Dusty stresses thought process of RBI men

Dusty stresses thought process of RBI men

CINCINNATI -- Driving home runners in scoring position has been a Reds weakness much of the season. They entered Sunday 11th out of 16 National League teams with a .228 average with runners in scoring position.

Teaching hitters how to handle those situations has been an ongoing process, especially for a Reds team with many younger hitters.

"You have to get to a level of relaxation and comfort first, that's No. 1," Reds manager Dusty Baker said on Sunday. "You have to realize that the pitcher is in trouble and not you. Everybody didn't come up knowing.

"I remember having sessions with Orlando Cepeda, Hank Aaron and a real good session with Tony Perez about how to drive in runs -- what to look for, pitches to stay off, where to zone him, in and out or up and down, the repertoire of the pitchers, what you need and what he's trying to do to you. Sometimes he's trying to strike you out. Sometimes, he doesn't mind popping you up or getting a fly ball with two outs. In a double-play situation, they're trying to make you hit the ball on the ground."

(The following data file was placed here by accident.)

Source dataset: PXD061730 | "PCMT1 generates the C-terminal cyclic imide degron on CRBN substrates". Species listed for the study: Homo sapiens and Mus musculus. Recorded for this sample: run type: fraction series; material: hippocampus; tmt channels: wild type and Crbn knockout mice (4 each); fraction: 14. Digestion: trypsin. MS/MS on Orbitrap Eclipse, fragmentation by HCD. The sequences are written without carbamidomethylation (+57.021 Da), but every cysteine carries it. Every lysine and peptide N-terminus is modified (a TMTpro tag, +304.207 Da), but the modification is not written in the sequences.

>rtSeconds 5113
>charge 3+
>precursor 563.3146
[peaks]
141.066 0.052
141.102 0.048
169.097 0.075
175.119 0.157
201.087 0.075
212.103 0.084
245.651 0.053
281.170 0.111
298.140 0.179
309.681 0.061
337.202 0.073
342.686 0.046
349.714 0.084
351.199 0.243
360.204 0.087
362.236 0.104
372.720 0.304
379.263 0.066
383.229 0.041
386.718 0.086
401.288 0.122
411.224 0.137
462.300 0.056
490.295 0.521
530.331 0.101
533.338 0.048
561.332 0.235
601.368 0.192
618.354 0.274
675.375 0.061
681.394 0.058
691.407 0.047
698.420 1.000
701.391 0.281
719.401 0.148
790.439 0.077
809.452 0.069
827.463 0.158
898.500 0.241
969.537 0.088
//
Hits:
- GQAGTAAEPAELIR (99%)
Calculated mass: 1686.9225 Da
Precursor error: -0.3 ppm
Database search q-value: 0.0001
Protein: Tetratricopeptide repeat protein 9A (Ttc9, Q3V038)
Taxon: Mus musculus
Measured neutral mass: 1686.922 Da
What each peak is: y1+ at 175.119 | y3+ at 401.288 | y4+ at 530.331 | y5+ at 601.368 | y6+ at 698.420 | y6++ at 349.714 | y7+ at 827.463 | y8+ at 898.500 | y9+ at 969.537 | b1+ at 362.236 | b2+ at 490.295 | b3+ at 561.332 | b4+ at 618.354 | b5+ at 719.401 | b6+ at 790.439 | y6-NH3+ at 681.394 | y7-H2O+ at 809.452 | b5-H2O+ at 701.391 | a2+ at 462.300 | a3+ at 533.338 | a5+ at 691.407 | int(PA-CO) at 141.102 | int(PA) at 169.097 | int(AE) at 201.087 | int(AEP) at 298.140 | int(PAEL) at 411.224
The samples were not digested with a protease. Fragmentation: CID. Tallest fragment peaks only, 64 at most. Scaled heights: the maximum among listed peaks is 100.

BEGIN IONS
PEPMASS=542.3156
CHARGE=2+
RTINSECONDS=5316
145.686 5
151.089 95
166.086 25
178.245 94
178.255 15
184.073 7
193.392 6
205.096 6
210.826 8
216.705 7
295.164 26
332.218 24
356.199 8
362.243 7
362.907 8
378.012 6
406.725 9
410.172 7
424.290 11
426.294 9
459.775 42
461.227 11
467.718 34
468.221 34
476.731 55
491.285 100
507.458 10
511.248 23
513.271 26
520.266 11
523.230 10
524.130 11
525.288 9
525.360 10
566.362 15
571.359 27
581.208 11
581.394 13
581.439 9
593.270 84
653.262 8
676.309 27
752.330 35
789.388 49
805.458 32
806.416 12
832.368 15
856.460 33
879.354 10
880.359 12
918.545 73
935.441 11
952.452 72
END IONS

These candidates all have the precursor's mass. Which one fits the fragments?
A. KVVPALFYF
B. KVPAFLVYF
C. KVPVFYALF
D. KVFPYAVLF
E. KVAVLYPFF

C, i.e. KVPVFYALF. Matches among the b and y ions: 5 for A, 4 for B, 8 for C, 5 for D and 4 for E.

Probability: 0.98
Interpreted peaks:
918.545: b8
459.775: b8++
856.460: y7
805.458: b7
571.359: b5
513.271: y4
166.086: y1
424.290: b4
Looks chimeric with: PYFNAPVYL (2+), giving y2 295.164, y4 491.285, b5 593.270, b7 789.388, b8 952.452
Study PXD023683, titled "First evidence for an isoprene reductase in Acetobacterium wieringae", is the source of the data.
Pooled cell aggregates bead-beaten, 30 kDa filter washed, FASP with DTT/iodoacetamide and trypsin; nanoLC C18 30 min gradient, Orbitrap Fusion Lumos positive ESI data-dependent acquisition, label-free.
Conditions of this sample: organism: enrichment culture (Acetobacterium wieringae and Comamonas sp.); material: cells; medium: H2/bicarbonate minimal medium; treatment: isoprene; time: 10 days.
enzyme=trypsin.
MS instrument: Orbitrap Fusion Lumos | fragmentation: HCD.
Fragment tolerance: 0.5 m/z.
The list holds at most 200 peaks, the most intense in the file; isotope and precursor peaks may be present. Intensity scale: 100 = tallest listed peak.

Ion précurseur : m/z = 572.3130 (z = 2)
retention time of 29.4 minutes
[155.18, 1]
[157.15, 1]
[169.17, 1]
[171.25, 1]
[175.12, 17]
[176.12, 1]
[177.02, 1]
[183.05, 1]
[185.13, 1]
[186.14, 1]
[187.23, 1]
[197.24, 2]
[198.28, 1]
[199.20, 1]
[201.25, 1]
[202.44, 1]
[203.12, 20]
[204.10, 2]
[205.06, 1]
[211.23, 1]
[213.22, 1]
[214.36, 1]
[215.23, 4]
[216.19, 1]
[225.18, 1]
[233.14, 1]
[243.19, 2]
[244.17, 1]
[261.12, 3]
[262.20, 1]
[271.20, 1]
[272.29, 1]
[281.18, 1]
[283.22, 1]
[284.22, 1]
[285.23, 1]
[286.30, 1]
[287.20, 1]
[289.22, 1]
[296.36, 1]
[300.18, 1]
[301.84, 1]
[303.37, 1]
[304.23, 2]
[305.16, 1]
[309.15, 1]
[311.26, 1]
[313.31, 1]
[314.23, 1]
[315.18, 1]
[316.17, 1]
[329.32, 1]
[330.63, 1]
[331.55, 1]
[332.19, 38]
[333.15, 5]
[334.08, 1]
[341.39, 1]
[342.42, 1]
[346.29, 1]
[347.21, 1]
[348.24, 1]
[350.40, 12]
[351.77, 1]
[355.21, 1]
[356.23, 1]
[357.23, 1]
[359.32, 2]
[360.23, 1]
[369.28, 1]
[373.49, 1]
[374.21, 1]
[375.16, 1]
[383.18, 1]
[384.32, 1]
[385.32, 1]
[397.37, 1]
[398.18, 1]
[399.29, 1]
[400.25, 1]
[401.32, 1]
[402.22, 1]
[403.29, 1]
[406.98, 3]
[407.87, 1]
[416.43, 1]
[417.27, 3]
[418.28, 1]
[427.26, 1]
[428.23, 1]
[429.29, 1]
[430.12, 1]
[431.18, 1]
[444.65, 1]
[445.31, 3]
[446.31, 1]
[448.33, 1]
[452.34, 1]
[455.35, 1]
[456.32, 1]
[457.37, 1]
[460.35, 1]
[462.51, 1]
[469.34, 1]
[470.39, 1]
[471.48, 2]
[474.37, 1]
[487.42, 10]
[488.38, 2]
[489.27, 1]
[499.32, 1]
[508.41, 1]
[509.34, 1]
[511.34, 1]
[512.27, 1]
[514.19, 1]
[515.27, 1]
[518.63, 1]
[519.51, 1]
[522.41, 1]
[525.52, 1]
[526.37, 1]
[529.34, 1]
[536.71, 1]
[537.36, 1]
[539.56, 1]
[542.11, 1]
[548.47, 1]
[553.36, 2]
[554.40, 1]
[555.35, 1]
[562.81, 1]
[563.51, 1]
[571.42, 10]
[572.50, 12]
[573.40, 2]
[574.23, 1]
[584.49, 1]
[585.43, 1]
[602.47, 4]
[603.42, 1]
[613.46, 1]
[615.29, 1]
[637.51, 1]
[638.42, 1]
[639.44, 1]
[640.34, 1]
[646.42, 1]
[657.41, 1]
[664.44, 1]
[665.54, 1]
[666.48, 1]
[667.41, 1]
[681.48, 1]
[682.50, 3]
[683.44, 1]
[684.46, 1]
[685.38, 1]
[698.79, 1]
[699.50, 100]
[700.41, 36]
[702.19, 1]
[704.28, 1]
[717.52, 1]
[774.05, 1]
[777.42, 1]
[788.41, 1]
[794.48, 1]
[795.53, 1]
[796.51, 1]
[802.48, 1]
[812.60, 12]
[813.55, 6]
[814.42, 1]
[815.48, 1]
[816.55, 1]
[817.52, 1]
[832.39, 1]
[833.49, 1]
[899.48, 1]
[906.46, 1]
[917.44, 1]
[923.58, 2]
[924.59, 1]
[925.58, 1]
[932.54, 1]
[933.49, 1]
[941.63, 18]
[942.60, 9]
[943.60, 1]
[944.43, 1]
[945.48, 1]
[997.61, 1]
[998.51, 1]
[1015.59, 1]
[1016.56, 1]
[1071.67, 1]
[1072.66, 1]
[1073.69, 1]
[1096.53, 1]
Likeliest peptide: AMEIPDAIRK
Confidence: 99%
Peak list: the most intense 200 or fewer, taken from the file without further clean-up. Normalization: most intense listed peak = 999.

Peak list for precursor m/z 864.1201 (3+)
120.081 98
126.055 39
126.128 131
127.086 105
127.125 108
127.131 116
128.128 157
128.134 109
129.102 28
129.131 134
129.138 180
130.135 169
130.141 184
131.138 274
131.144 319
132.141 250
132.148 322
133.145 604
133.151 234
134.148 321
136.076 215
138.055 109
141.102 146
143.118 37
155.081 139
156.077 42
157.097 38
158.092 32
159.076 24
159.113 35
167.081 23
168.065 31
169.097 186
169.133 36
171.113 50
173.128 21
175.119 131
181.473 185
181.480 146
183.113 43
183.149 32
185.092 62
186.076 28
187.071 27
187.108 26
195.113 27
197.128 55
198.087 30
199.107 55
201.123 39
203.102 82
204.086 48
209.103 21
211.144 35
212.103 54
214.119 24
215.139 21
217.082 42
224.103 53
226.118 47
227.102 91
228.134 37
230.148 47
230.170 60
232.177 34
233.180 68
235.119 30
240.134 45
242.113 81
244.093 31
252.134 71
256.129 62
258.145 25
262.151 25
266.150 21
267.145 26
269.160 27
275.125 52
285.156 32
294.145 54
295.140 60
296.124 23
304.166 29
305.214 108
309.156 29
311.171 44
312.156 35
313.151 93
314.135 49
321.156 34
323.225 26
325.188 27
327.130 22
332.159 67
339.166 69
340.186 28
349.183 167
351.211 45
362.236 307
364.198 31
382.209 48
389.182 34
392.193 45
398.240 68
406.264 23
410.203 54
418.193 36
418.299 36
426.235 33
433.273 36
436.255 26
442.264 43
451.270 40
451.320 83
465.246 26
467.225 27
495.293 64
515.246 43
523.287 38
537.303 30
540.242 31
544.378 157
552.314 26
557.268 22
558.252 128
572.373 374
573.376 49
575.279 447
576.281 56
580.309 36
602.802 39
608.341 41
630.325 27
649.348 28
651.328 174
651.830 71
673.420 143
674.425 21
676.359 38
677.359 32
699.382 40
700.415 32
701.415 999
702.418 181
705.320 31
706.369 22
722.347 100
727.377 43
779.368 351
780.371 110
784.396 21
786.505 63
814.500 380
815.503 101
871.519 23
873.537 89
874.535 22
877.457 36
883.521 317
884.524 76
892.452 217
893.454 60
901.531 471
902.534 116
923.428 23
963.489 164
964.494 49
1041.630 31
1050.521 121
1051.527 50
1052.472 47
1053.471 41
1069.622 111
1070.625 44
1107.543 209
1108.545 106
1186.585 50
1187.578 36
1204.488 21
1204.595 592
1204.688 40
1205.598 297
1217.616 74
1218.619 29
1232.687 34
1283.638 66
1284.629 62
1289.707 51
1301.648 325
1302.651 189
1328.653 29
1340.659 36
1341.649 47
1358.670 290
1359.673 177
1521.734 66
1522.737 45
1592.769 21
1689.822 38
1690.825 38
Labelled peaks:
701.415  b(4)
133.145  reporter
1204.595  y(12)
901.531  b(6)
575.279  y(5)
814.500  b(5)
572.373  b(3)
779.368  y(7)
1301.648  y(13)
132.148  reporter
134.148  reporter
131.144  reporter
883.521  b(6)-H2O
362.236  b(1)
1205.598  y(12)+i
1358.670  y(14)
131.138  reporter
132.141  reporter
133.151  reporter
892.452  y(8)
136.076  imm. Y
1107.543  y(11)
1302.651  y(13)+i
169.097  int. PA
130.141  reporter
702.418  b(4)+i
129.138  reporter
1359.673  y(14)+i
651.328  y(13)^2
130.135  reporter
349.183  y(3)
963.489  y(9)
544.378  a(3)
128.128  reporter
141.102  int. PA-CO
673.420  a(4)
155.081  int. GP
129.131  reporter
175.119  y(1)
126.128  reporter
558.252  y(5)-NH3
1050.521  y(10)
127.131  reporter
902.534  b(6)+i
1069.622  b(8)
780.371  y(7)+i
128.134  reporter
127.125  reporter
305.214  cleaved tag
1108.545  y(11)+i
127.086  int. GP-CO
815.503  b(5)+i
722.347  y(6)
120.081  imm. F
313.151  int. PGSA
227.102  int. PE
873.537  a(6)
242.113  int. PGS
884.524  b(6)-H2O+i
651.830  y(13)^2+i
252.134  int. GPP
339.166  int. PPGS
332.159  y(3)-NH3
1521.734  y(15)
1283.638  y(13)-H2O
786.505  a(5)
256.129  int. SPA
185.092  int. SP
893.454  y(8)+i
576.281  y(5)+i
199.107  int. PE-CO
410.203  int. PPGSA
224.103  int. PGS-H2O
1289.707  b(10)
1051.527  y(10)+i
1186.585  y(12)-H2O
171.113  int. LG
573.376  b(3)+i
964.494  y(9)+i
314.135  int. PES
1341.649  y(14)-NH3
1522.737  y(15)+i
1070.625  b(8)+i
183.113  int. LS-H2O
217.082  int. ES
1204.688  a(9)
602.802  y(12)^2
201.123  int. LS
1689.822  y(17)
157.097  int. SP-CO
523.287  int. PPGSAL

In the previous three games, Cincinnati left 28 runners stranded on base. Only one player, Joey Votto with 38 RBIs, is ranked the top 10 in that category in the league, although Jay Bruce is right behind Votto with 37 RBIs.

"Over the years since I've been here, I've tried to tell the guys the same thing that was told to me. The RBI man is a big man," Baker said. "Everybody talks about on-base percentage, which is important. But even more important is when you get them out there, how many RBI men are around?

"You have to have a theory, a plan and a thought process if you're going to be a true RBI man."